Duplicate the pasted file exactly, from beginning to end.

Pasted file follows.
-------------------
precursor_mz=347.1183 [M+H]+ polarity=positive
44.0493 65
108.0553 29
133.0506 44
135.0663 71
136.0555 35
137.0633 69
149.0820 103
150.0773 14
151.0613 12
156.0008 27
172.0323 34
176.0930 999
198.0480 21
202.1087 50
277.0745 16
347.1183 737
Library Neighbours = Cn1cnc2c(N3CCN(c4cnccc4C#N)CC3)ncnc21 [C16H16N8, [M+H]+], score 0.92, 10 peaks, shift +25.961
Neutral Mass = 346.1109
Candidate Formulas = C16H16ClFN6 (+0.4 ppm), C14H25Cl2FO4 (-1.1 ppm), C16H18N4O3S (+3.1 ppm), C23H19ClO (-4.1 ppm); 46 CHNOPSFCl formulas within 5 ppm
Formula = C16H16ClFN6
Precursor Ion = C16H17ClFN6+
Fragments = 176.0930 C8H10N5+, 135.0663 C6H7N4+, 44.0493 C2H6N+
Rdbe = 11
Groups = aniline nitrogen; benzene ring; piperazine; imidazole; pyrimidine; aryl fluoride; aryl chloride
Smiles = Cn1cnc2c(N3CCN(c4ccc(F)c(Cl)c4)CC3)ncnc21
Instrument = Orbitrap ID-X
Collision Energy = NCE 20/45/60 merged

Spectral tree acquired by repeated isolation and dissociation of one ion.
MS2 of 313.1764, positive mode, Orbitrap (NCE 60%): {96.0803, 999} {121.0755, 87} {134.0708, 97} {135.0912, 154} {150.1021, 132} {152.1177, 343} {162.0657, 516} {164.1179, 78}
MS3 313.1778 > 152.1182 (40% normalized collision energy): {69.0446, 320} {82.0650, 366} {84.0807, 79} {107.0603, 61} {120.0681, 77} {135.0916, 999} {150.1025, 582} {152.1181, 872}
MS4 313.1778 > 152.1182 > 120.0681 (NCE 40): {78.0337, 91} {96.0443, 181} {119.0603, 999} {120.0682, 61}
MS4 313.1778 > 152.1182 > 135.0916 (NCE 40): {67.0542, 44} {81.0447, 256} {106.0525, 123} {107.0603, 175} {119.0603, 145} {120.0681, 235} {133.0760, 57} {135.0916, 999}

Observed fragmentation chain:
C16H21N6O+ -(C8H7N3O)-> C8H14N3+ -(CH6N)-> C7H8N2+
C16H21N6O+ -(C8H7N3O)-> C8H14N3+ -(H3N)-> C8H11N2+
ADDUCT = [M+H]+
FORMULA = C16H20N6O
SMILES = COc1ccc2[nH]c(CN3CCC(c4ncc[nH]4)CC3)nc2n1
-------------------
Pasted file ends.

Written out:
precursor_mz=347.1183 [M+H]+ polarity=positive
44.0493 65
108.0553 29
133.0506 44
135.0663 71
136.0555 35
137.0633 69
149.0820 103
150.0773 14
151.0613 12
156.0008 27
172.0323 34
176.0930 999
198.0480 21
202.1087 50
277.0745 16
347.1183 737
Library Neighbours = Cn1cnc2c(N3CCN(c4cnccc4C#N)CC3)ncnc21 [C16H16N8, [M+H]+], score 0.92, 10 peaks, shift +25.961
Neutral Mass = 346.1109
Candidate Formulas = C16H16ClFN6 (+0.4 ppm), C14H25Cl2FO4 (-1.1 ppm), C16H18N4O3S (+3.1 ppm), C23H19ClO (-4.1 ppm); 46 CHNOPSFCl formulas within 5 ppm
Formula = C16H16ClFN6
Precursor Ion = C16H17ClFN6+
Fragments = 176.0930 C8H10N5+, 135.0663 C6H7N4+, 44.0493 C2H6N+
Rdbe = 11
Groups = aniline nitrogen; benzene ring; piperazine; imidazole; pyrimidine; aryl fluoride; aryl chloride
Smiles = Cn1cnc2c(N3CCN(c4ccc(F)c(Cl)c4)CC3)ncnc21
Instrument = Orbitrap ID-X
Collision Energy = NCE 20/45/60 merged

Spectral tree acquired by repeated isolation and dissociation of one ion.
MS2 of 313.1764, positive mode, Orbitrap (NCE 60%): {96.0803, 999} {121.0755, 87} {134.0708, 97} {135.0912, 154} {150.1021, 132} {152.1177, 343} {162.0657, 516} {164.1179, 78}
MS3 313.1778 > 152.1182 (40% normalized collision energy): {69.0446, 320} {82.0650, 366} {84.0807, 79} {107.0603, 61} {120.0681, 77} {135.0916, 999} {150.1025, 582} {152.1181, 872}
MS4 313.1778 > 152.1182 > 120.0681 (NCE 40): {78.0337, 91} {96.0443, 181} {119.0603, 999} {120.0682, 61}
MS4 313.1778 > 152.1182 > 135.0916 (NCE 40): {67.0542, 44} {81.0447, 256} {106.0525, 123} {107.0603, 175} {119.0603, 145} {120.0681, 235} {133.0760, 57} {135.0916, 999}

Observed fragmentation chain:
C16H21N6O+ -(C8H7N3O)-> C8H14N3+ -(CH6N)-> C7H8N2+
C16H21N6O+ -(C8H7N3O)-> C8H14N3+ -(H3N)-> C8H11N2+
ADDUCT = [M+H]+
FORMULA = C16H20N6O
SMILES = COc1ccc2[nH]c(CN3CCC(c4ncc[nH]4)CC3)nc2n1